“What could be more personalized than taking this person’s cell, growing it in culture, finding a drug to treat them and then treat them?” said Doug Melton, co-director of the Harvard Stem Cell Institute. The Georgetown method gives an answer quickly enough that it could save lives, he said.

Tyler Jacks, a cancer researcher at the Massachusetts Institute of Technology and former president of the American Association for Cancer Research, said the next step is to show that this could work for many different cancers and that it leads to better outcomes in patients.

“It seems to have worked in this one instance, but other tumors might prove to be more challenging,” he said.

The National Institutes of Health paid for much of this work and has already sent research teams to Georgetown to learn the method. About a dozen other universities have done the same, Schlegel said.

So far, his lab has grown prostate, breast, lung and colon cancer cells.

Georgetown University is seeking a patent on the method.

—By MARILYNN MARCHIONE. AP Science Writer Malcolm Ritter contributed to this report from New York.

View the original article here

Positive Outlook Boosts Likelihood of Healthier Lifestyle

SATURDAY, Sept. 22 (HealthDay News) -- Personality and attitude seem to matter when it comes to living a healthy lifestyle, with a brighter outlook on life leading to healthier choices, Australian researchers say.

In addition, those who believe they are in control of their destiny are more likely to eat a healthier diet, exercise more, and smoke and drink less, according to the researchers. The opposite is true for people who believe their destiny is in the hands of fate or that life is about luck, the investigators found.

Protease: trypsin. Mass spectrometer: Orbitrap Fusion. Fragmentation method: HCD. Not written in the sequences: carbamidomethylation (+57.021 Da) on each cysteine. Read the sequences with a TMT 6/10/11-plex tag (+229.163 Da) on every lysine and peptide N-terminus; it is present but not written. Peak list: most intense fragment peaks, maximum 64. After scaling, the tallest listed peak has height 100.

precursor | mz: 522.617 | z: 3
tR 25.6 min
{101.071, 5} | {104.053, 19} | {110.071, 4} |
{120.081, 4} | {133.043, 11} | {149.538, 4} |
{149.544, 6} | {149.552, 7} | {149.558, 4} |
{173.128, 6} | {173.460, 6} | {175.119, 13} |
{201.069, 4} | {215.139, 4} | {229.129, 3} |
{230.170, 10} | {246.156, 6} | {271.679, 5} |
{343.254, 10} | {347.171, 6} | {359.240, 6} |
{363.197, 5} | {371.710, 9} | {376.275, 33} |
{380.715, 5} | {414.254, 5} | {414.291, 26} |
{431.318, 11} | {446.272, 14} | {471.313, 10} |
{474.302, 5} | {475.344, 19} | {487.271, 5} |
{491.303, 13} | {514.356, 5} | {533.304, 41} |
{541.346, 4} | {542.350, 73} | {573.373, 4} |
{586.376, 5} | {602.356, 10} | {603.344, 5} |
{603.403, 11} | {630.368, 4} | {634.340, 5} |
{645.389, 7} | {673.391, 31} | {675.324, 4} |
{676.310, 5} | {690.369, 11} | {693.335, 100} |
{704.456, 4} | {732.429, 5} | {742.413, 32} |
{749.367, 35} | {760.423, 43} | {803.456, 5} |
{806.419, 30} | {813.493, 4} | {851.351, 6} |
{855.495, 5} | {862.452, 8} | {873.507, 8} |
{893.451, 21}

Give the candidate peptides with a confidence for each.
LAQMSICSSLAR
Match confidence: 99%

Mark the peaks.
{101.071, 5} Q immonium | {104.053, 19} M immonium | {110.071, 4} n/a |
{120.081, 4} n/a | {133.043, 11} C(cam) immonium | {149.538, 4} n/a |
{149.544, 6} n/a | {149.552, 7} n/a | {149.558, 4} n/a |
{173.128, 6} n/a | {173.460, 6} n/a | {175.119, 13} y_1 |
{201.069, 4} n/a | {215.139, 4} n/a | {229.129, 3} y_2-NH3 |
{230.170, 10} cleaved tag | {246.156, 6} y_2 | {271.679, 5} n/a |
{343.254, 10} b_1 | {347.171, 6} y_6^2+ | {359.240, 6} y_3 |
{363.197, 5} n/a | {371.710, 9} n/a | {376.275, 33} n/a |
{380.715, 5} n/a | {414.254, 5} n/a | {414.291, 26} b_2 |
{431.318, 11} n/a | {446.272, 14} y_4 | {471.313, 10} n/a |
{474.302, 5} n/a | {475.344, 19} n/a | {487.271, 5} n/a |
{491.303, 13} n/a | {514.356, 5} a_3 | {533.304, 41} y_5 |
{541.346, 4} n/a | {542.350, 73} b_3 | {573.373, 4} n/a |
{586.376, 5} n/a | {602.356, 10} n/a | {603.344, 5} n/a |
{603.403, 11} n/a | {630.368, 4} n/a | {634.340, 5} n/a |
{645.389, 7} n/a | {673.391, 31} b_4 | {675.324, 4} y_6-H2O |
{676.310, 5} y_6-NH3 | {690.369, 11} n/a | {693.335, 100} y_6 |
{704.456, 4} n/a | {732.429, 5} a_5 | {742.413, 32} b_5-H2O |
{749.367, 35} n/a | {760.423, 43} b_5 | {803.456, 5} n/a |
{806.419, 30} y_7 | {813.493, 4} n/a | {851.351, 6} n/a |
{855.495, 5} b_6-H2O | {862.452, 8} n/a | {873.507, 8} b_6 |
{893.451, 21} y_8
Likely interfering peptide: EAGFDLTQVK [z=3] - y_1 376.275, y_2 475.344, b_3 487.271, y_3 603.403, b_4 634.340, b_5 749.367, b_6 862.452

In conducting the study, Deborah Cobb-Clark, director of the Melbourne Institute of Applied Economic and Social Research, and colleagues used data from the Household, Income and Labour Dynamics in Australia (HILDA) Survey to examine the diet, exercise and personality type of more than 7,000 people.

"Our research shows a direct link between the type of personality a person has and a healthy lifestyle," Cobb-Clark said in a university news release.

The findings could help shape public health policies on certain conditions, such as obesity, the study authors suggested.

"The main policy response to the obesity epidemic has been the provision of better information, but information alone is insufficient to change people's eating habits," explained Cobb-Clark. "Understanding the psychological underpinning of a person's eating patterns and exercise habits is central to understanding obesity."

Men and women also appear to have different views on the benefits of a healthy lifestyle. Although men seek physical results, women are focused on the daily pleasure they get from living a healthy lifestyle, the results indicated.

"What works well for women may not work well for men," Cobb-Clark noted. "Gender-specific policy initiatives which respond to these objectives may be particularly helpful in promoting healthy lifestyles," she suggested.

The report was published recently by the University of Melbourne in the Melbourne Institute Working Paper Series.

Why Solving Puzzles Is Fun: Q&A with Consciousness Researcher Daniel Bor

The evolutionary link between acquiring good information and survival may have given rise to both consciousness and the pleasure of problem-solvingTony Hutchings / Getty Images

Why do people voluntarily spend time struggling with problems like sudoku or crossword puzzles? According to neuroscientist Daniel Bor, a research fellow at the University of Sussex in England and author of the new book The Ravenous Brain: How the New Science of Consciousness Explains Our Insatiable Search for Meaning, it’s because we take great pleasure in pattern-finding. What’s more, that conclusion has big implications for understanding the brain, consciousness and even neurological disorders like autism. We spoke with Bor recently.